The beauty of Vipassana meditation lies in the fact that all things are the objects for this meditation, The breath is only the “home” object. If you have no other objects to note, just keep noting your breaths, and if there are other objects, you just keep noting them too. Whether you are keeping your mind on the breath or on other distractions, you are doing good meditation if you are aware of them.

When you practise Vipassana meditation, you have to be patient and persevere. And do not get discouraged if you cannot get concentration at the beginning. Everybody has that experience. And leave all your expectations behind when you are meditating. Just be in the present moment. And it these thoughts come to you in spite of the instructions, just make them the object of meditation. In this way, you can deal with everything that comes to you effectively.

Questions answer about Vipassana

Q 1. Where does the practice of Vipassana come from?

Vipassana meditation comes from the tradition of Theravada Buddhism. There are two major divisions of Buddhism in the world today — Mahayana and Theravada. Mahayana tradition developed as Buddhism spread to the Northern Asian countries of Tibet, China, Japan, etc. Theravada tradition stayed in Southern Asia and spread to Sri Lanka, Burma, Thailand, Cambodia and Laos.


Q 2. What does Vipassana mean?

The word Vipassana is composed of two parts “vi which means “in various ways and “passana” which means “seeing”. So Vipassana means seeing in various ways.


Q 3. What can Vipassana meditation do for me?

The ultimate purpose of Vipassana is to eradicate mental impurities from your mind altogether. Before that stage, there are benefits of tranquility peace of mind and the ability to accept things as they come. Vipassana helps you to see things as they truly are, not as they appear to be. Things appear to be permanent, desirable and substantial, but actually they are not. When you practise Vipassana meditation, you will see for yourself the arising and disappearing of mental and physical phenomena. And you will have clearer comprehension of what is going on in your mind and body. You will be able to accept things as they come to you with less agitation and deal with situations in a more positive way.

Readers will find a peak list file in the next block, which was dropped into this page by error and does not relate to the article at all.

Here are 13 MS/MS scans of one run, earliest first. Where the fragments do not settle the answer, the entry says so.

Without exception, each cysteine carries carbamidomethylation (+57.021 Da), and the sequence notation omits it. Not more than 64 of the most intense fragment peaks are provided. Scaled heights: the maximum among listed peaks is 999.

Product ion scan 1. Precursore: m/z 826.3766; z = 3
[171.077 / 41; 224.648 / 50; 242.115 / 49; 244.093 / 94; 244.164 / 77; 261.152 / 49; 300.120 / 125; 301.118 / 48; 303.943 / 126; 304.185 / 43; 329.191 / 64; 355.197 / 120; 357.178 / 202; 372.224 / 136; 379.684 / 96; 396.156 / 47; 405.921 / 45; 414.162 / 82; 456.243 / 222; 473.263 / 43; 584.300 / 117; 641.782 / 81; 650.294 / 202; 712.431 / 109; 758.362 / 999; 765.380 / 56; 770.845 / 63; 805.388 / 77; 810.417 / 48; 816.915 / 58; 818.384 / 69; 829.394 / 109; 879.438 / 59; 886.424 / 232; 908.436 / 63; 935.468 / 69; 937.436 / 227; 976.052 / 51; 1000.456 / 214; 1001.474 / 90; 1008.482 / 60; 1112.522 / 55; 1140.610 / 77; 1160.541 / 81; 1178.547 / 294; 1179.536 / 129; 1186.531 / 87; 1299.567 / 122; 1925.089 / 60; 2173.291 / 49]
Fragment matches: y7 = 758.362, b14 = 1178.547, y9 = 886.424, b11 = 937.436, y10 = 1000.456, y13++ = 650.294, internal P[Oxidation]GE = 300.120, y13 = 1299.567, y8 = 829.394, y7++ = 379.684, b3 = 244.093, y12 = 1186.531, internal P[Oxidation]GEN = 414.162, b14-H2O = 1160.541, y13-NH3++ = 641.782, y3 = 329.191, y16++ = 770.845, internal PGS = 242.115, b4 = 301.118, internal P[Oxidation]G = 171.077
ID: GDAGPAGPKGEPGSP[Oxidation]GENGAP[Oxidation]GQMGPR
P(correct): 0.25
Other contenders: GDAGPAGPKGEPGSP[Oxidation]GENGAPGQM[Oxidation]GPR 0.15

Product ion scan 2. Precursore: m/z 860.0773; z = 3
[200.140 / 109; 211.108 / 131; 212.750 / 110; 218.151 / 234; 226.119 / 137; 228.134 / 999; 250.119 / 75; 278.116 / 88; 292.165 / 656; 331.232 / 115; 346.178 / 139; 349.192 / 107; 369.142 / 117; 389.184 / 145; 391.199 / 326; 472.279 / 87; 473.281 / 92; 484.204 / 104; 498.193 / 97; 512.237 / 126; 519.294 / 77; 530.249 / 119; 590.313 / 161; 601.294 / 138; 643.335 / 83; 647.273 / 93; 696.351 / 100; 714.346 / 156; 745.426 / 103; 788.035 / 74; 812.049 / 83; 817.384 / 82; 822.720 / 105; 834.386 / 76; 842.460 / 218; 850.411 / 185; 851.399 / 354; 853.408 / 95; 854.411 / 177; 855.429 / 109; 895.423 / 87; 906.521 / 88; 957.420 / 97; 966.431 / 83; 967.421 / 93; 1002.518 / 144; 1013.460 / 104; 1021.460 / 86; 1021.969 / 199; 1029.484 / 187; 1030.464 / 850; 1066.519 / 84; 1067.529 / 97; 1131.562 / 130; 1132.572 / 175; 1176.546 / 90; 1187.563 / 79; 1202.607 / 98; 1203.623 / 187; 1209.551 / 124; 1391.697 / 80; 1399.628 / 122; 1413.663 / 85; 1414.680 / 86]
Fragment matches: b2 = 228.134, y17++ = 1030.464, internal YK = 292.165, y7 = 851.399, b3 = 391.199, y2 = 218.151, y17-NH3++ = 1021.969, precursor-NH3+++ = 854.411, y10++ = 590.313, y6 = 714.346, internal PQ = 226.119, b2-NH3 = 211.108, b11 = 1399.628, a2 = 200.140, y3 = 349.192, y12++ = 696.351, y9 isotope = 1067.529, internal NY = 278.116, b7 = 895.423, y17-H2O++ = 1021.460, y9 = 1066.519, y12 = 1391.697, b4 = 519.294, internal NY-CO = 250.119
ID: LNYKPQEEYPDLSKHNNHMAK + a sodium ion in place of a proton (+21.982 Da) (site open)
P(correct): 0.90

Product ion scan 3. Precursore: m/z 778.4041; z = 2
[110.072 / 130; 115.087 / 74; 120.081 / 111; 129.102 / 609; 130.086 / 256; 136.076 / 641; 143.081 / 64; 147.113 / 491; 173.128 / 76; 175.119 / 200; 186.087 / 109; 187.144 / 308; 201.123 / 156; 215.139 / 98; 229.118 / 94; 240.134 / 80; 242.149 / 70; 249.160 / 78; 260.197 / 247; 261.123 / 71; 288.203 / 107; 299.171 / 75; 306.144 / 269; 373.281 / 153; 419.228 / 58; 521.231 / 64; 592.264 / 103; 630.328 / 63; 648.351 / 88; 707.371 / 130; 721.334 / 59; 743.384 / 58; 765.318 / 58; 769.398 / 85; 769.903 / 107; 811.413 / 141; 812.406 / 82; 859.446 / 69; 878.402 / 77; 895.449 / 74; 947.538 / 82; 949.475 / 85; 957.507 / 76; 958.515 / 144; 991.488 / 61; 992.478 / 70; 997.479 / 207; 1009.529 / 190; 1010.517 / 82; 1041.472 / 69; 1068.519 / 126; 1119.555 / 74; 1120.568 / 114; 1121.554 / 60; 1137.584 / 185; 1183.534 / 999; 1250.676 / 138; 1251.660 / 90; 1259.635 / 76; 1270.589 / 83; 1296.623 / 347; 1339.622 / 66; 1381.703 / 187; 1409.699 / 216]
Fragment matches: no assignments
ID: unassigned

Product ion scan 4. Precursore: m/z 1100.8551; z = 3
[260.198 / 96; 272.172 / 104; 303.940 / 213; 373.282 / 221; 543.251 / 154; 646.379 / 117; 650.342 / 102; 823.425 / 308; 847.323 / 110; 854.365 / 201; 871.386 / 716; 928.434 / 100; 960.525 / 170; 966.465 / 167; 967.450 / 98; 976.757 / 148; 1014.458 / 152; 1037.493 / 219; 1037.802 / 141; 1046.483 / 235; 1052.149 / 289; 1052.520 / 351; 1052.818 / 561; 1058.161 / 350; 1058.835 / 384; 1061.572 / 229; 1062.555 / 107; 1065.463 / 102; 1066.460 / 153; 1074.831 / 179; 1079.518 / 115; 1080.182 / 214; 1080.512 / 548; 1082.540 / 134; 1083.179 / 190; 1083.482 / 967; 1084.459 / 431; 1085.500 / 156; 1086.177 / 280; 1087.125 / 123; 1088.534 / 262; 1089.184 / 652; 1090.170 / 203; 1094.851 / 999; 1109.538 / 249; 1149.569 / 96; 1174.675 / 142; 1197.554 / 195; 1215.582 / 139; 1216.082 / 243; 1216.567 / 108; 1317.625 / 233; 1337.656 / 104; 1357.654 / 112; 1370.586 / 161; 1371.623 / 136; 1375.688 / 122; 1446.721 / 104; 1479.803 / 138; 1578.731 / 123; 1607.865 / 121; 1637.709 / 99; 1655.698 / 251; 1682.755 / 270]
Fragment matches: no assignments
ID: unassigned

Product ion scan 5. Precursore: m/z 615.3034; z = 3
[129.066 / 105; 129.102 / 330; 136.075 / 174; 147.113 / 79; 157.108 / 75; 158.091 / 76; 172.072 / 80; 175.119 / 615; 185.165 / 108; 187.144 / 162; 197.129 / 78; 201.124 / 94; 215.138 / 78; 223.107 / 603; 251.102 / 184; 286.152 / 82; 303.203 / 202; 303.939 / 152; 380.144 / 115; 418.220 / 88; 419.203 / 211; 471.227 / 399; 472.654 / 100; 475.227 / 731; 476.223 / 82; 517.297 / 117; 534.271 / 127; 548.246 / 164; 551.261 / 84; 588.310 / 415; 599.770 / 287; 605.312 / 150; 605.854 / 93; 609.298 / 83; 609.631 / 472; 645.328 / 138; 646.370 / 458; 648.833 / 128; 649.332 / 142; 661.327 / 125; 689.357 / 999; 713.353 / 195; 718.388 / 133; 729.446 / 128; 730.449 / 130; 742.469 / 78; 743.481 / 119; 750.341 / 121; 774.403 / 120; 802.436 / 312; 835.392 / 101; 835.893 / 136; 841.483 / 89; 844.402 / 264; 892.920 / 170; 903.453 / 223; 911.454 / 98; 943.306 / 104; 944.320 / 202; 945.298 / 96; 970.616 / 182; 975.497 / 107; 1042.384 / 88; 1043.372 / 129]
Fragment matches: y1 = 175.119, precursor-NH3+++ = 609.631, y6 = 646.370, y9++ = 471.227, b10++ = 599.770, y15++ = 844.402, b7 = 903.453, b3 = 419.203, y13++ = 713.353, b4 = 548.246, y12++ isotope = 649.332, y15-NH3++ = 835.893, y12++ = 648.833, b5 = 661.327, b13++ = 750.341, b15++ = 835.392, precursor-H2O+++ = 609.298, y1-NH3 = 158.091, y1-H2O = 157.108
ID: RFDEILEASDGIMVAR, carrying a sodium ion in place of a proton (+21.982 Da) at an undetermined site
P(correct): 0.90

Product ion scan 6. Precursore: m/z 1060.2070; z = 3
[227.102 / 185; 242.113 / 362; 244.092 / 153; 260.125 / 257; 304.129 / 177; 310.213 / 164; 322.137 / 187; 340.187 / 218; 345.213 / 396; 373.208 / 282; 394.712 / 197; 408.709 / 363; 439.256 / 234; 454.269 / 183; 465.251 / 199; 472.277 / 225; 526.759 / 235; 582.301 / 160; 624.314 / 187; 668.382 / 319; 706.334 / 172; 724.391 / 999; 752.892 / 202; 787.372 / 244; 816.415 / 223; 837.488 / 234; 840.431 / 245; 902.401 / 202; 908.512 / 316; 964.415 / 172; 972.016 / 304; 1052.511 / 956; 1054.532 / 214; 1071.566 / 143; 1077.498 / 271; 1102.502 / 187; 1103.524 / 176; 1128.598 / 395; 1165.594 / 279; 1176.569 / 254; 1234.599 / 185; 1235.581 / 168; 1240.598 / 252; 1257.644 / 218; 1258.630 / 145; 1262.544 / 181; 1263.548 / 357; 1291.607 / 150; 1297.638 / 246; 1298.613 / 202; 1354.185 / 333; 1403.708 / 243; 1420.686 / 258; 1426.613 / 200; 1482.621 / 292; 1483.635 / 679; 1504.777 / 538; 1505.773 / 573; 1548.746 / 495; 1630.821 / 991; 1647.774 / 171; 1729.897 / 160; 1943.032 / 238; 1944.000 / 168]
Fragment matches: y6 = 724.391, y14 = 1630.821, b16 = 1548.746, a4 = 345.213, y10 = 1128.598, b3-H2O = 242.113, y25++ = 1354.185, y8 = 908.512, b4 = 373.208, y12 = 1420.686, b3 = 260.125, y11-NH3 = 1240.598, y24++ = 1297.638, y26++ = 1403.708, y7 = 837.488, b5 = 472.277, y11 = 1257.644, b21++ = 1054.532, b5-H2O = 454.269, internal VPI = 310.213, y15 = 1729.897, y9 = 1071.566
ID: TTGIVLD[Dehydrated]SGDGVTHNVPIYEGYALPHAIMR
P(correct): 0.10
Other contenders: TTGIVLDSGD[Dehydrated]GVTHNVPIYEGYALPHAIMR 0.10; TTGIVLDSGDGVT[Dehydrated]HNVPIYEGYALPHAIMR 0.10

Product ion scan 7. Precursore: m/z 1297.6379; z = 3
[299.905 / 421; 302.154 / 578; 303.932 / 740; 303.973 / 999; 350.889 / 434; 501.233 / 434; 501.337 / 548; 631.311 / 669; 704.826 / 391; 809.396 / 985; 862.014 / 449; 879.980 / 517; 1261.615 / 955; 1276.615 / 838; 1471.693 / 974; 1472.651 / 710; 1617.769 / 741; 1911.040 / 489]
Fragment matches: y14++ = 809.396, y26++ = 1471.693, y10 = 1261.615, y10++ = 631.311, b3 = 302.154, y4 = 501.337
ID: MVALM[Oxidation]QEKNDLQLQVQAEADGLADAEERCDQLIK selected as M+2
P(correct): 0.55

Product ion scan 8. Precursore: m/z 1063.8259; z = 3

Q 4. Who needs Vipassana Meditation?

Vipassana meditation is for the cure of diseases of the mind in the form of mental defilements like greed, hatred, delusion, etc. We have these mental diseases with us almost all the time. In order to at least control them, we need ‘Vipassana meditation.


Q 5. When is Vipassana meditation needed?

Since mental impurities are almost always with us, we need Vipassana meditation almost all of the time. There is no fixed time for the practice of Vipassana. Morning, during the day, before bedtime … anytime is the time of Vipassana. And Vipassana may be practised at any age.


Q 6. Do I have to be a Buddhist to practise Vipassana?

There is nothing, which can be called particularly Buddhist in Vipassana meditation. There is no element of religion. It is a scientific investigation and examination of yourself. You must observe closely everything that comes to you and is happening to you in your body and mind at the present moment.


Q 7. Is Vipassana meditation difficult to practise?